Cardiometabolic Health Congress

Cardiometabolic Health Congress

Source:

Hall KD. Session I: Obesity & Lifestyle. Presented at: Cardiometabolic Health Congress; Oct. 14-17, 2021; National Harbor, Md. (hybrid meeting).

Disclosures: Hall reports no relevant financial disclosures.
October 16, 2021
3 min read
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Low-fat diet confers less energy intake vs. low carb, opposite of prior predictive models

Source:

Hall KD. Session I: Obesity & Lifestyle. Presented at: Cardiometabolic Health Congress; Oct. 14-17, 2021; National Harbor, Md. (hybrid meeting).

Disclosures: Hall reports no relevant financial disclosures.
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Contrary to prior models, a plant-based, low-fat diet was associated with less ad libitum energy intake compared with an animal-based, low-carbohydrate diet, for reasons still unclear, a speaker reported.

According to a presentation at the Cardiometabolic Health Congress, Kevin D. Hall, PhD, clinical researcher at the National Institute of Diabetes and Digestive and Kidney Diseases, cited a special communication written by David Ludwig, MD, PhD, professor of nutrition at Harvard School of Public Health, and Cara Ebbeling, PhD, associate professor of pediatrics at Harvard Medical School, published in JAMA Internal Medicine, in which they described the carbohydrate-insulin model of obesity.

a bowl with salad and chickpeas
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“The carbohydrate-insulin model of obesity (CIM) proposes that a high-carbohydrate diet — including large amounts of refined starchy foods and sugar, as commonly consumed in the low-fat diet era — produces postprandial hyperinsulinemia, promotes deposition of calories in fat cells instead of oxidation in lean tissues, and thereby predisposes to weight gain through increased hunger, slowing metabolic rate, or both,” the authors wrote.

In January 2021, Hall and colleagues published an analysis in Nature Medicine that assessed the effects of a plant-based, low-fat diet compared with an animal-based, ketogenic diet on as libitum energy intake.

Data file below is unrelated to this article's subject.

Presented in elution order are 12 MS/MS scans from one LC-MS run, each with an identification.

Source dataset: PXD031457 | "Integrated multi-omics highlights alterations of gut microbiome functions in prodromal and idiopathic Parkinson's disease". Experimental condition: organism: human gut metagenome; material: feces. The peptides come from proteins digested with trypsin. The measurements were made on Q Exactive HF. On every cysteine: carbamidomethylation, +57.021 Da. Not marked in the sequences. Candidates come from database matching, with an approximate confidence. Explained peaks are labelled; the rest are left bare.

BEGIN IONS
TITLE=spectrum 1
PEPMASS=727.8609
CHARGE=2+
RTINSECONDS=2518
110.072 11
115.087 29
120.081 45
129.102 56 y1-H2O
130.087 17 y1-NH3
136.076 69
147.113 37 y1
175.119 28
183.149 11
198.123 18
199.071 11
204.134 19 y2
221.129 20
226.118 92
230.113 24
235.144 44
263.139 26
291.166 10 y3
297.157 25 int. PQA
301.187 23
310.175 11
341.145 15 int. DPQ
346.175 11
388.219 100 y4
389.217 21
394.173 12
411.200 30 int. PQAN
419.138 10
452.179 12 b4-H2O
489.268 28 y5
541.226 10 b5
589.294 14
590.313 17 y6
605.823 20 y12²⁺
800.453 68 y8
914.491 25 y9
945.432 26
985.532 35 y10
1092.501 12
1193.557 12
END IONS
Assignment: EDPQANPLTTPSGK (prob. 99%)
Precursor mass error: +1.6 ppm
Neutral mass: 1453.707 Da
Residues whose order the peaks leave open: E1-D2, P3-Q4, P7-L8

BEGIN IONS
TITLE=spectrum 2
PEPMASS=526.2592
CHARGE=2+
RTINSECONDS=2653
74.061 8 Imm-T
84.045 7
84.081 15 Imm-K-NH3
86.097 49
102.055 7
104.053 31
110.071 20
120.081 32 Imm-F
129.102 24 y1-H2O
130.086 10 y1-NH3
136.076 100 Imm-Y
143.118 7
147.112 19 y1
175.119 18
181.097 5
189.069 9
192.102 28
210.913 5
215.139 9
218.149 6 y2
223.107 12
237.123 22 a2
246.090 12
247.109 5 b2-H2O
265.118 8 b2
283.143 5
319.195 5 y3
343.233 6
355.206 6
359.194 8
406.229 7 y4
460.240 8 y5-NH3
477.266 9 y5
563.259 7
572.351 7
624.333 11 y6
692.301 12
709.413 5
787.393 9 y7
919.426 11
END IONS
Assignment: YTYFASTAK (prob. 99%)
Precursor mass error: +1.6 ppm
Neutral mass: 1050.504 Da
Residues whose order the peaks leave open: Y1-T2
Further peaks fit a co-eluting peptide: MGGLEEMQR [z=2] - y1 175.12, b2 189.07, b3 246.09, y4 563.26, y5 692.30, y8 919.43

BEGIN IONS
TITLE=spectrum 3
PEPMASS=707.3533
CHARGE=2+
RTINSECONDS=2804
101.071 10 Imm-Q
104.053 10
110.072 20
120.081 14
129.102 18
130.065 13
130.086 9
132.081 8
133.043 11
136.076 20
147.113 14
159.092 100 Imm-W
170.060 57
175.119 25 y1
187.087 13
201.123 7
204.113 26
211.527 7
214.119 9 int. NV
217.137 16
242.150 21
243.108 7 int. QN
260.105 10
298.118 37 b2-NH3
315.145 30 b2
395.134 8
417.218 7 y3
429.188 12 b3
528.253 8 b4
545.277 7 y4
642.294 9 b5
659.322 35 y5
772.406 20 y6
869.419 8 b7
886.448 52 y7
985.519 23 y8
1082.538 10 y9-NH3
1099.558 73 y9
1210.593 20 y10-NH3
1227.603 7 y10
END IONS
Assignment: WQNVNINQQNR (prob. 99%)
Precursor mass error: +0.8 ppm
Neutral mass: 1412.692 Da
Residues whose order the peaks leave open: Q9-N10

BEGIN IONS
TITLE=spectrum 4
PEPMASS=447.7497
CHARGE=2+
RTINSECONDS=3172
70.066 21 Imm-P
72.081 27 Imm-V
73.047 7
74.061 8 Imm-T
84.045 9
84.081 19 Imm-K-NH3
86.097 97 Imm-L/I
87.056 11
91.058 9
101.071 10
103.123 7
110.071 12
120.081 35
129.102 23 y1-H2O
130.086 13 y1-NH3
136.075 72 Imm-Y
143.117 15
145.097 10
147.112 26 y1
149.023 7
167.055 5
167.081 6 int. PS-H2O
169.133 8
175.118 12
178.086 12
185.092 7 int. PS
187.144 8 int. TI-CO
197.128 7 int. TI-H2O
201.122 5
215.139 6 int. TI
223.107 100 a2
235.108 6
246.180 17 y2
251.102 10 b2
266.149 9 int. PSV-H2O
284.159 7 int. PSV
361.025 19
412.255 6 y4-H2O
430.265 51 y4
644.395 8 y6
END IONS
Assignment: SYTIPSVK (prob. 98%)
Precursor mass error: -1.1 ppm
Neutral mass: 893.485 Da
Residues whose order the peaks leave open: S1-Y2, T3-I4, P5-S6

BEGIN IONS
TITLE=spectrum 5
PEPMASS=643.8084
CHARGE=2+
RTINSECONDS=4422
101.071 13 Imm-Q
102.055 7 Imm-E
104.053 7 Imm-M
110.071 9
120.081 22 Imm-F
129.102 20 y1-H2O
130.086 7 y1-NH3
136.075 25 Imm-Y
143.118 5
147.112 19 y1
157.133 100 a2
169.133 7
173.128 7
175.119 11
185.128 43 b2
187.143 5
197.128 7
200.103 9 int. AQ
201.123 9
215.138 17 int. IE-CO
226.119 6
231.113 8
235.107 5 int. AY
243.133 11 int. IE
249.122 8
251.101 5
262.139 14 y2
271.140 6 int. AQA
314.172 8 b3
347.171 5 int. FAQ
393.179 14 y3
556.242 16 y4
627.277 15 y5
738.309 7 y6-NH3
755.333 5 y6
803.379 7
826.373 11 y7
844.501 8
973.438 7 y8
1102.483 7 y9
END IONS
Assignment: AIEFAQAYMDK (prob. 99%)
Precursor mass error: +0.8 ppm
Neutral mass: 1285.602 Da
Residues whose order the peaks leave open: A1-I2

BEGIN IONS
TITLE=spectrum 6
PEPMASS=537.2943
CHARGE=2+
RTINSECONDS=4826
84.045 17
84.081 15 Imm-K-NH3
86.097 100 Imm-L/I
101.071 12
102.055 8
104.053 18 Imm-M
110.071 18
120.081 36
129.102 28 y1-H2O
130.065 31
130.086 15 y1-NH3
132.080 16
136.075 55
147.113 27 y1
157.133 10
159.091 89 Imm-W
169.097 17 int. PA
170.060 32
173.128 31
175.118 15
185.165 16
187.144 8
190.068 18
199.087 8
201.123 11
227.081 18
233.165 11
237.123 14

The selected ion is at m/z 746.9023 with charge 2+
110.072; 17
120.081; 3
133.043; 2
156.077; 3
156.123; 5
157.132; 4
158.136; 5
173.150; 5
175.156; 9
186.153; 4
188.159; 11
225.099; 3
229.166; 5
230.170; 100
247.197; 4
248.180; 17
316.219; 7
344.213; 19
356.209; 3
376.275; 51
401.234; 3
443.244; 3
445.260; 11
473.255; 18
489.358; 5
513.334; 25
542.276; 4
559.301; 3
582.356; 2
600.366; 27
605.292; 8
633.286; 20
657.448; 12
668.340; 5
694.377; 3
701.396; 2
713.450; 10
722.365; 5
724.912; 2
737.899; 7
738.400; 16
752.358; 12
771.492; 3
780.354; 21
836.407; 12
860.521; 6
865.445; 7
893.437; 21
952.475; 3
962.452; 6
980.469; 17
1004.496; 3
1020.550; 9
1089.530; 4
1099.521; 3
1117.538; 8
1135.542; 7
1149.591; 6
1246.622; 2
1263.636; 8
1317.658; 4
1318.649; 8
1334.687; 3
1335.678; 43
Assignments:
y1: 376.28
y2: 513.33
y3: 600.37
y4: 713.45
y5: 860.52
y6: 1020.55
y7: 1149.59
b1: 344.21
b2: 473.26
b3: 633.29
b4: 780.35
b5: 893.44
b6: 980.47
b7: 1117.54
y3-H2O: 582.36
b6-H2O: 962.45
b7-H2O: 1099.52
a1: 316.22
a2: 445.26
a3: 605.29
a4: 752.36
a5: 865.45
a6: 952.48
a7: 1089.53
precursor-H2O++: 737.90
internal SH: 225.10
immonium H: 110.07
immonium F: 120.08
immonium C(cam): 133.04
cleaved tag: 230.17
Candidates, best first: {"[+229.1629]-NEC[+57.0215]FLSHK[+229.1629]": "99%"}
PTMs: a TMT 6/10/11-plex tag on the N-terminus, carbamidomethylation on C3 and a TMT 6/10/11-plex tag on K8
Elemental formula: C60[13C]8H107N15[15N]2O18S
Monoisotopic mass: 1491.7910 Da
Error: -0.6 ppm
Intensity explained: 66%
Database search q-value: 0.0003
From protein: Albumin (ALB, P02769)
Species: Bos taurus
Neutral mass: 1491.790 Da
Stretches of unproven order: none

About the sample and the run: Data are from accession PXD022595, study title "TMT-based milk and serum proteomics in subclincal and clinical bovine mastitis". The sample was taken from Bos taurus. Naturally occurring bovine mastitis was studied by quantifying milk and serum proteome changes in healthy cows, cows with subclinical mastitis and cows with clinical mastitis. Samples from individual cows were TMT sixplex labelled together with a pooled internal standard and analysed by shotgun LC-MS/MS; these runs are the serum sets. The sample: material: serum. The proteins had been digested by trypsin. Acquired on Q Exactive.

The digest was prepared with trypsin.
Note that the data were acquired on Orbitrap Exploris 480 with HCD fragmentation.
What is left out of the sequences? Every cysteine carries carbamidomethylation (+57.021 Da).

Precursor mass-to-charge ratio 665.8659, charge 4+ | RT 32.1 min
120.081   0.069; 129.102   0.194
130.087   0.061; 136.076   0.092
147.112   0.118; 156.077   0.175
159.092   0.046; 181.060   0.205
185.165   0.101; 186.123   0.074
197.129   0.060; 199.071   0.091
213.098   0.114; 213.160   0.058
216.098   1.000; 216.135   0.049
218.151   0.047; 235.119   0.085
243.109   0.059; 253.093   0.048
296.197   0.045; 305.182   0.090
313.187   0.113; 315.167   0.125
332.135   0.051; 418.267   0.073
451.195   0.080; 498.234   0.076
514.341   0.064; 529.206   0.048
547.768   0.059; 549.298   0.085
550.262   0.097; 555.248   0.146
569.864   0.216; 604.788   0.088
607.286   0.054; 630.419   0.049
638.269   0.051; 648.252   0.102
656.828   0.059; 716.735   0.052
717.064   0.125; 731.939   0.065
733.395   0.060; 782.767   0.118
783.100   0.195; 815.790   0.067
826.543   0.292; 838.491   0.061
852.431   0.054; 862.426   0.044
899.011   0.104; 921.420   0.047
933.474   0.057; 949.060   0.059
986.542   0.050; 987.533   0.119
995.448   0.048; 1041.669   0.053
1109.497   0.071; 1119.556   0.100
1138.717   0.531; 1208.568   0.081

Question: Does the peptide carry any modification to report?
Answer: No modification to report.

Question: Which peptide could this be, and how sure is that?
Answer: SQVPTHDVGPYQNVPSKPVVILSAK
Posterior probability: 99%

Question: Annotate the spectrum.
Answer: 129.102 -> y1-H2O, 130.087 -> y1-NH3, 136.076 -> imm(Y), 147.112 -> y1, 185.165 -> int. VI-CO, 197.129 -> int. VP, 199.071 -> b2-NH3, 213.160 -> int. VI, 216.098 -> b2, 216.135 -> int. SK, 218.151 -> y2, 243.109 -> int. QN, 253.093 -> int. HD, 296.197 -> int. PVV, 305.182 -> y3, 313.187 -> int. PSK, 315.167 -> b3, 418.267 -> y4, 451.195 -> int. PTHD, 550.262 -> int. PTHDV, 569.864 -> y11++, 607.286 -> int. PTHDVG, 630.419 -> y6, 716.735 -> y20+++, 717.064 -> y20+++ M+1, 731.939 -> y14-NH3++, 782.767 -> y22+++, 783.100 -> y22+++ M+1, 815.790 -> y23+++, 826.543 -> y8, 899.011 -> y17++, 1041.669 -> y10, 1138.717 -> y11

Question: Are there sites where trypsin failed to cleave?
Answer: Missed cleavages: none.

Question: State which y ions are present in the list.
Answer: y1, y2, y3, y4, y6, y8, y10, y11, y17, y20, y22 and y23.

For this analysis, researchers enrolled 20 inpatients at the NIH Clinical Center in Bethesda, Maryland(meanage, 30 years; mean BMI, 27.8kg/m2), and randomly assigned them to consume ad libitum either a minimally processed plant-based diet with high glycemic load (10.3% fat; 75.2% carbohydrate; 85g1,000kcal) or a minimally processed ketogenic diet with low glycemic load (75.8% fat; 10% carbohydrate; 6g1,000kcal). Participants were on their respective diets for 2 weeks after which time they were swapped to the opposite diet for an additional 2 weeks. The primary outcomes were mean daily ad libitum energy intake between each 2-week diet period and between the final week of each diet.

Following assessment using a visual analog scale, researchers observed similar outcomes for hunger, satisfaction, fullness and eating capacity between the two diets.

Hall reported that participants on the plant-based diet had less energy intake compared with compared with the ketogenic diet, with a difference in energy intake of 689 kcal per day (P < .0001).

Kevin D. Hall

“Contrary to the carbohydrate insulin model, it was during the period of the low-fat diet that they had the lower energy intake, by almost 700 calories per day, as compared to when the same people consumed the lower carbohydrate diet,” Hall said during the presentation. “That's exactly opposite to the carbohydrate insulin model predictions, and so one of our conclusions from this paper was that the primacy of carbohydrates, glycemic index and insulin on regulating people's appetite does not seem to be supported by our data, in this particular case.”

According to the presentation, people on the low-carbohydrate diet lost weight faster and had greater loss of fat-free mass, but people on the low-fat diet had more body fat loss.

"Think about what that means for patients who go on low-carb diets, in terms of the feedback that they're getting as they step on the scale and seem to lose a lot of weight. Unfortunately, that weight loss is a little bit misleading because it's all coming from loss of fat-free mass, primarily body water, we believe," Hall said during the presentation. "The low-fat diet caused people to eat 700 calories less per day and yet you didn't see as great of a weight loss, but that was because they're preserving their fat-free mass and they experienced a greater rate of body fat changes as measured by [dual-energy X-ray absorptiometry] ... So, what was the mechanism for the diet differences and ad libitum energy intake?"

Thinking participants might have liked one diet over the other, the researchers evaluated the patients with regard to food pleasantness and familiarity but observed a similar level of each for both the plant-based and ketogenic diets.

According to the presentation, from a variety of studies, researchers know that different gut hormones, such as GLP-1, PYY and ghrelin can influence appetite in a way that might explain the differences observed in the analysis. However, Hall reported that postprandial measurements of GLP-1, PYY and ghrelin each predicted the opposite effect on energy intake.

“These hormones, while they're probably very important, don't tell the whole story,” Hall said. “There's something else going on that we still don't fully understand about the low-fat high-carbohydrate plant-based diet that led people to consume many fewer calories, despite the fact that these hormone changes suggest that the opposite should have occurred. We've got a lot more research to do to figure this out.”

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